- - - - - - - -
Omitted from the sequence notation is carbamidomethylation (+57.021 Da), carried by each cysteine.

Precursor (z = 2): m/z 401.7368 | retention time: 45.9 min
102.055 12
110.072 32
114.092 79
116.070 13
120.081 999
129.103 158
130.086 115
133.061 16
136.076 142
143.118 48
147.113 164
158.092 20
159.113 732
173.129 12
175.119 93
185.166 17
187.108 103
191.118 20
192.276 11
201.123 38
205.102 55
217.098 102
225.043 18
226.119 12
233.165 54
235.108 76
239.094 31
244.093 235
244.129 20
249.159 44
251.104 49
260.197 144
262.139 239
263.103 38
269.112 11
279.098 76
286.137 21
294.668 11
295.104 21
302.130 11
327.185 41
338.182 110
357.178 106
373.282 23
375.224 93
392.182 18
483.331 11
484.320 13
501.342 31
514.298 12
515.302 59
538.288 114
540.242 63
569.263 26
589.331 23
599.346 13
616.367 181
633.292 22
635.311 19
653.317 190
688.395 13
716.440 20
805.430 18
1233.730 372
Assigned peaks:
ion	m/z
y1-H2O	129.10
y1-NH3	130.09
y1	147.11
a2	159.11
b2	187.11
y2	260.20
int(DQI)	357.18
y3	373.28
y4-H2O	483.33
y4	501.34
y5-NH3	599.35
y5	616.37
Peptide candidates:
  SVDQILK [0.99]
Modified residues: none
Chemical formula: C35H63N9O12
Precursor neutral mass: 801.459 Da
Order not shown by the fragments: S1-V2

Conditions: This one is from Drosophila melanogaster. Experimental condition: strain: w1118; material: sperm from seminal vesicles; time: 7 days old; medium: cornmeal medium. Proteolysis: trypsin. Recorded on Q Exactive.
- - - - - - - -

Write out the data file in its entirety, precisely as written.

Omitted from the sequence notation is carbamidomethylation (+57.021 Da), carried by each cysteine.

Precursor (z = 2): m/z 401.7368 | retention time: 45.9 min
102.055 12
110.072 32
114.092 79
116.070 13
120.081 999
129.103 158
130.086 115
133.061 16
136.076 142
143.118 48
147.113 164
158.092 20
159.113 732
173.129 12
175.119 93
185.166 17
187.108 103
191.118 20
192.276 11
201.123 38
205.102 55
217.098 102
225.043 18
226.119 12
233.165 54
235.108 76
239.094 31
244.093 235
244.129 20
249.159 44
251.104 49
260.197 144
262.139 239
263.103 38
269.112 11
279.098 76
286.137 21
294.668 11
295.104 21
302.130 11
327.185 41
338.182 110
357.178 106
373.282 23
375.224 93
392.182 18
483.331 11
484.320 13
501.342 31
514.298 12
515.302 59
538.288 114
540.242 63
569.263 26
589.331 23
599.346 13
616.367 181
633.292 22
635.311 19
653.317 190
688.395 13
716.440 20
805.430 18
1233.730 372
Assigned peaks:
ion	m/z
y1-H2O	129.10
y1-NH3	130.09
y1	147.11
a2	159.11
b2	187.11
y2	260.20
int(DQI)	357.18
y3	373.28
y4-H2O	483.33
y4	501.34
y5-NH3	599.35
y5	616.37
Peptide candidates:
  SVDQILK [0.99]
Modified residues: none
Chemical formula: C35H63N9O12
Precursor neutral mass: 801.459 Da
Order not shown by the fragments: S1-V2

Conditions: This one is from Drosophila melanogaster. Experimental condition: strain: w1118; material: sperm from seminal vesicles; time: 7 days old; medium: cornmeal medium. Proteolysis: trypsin. Recorded on Q Exactive.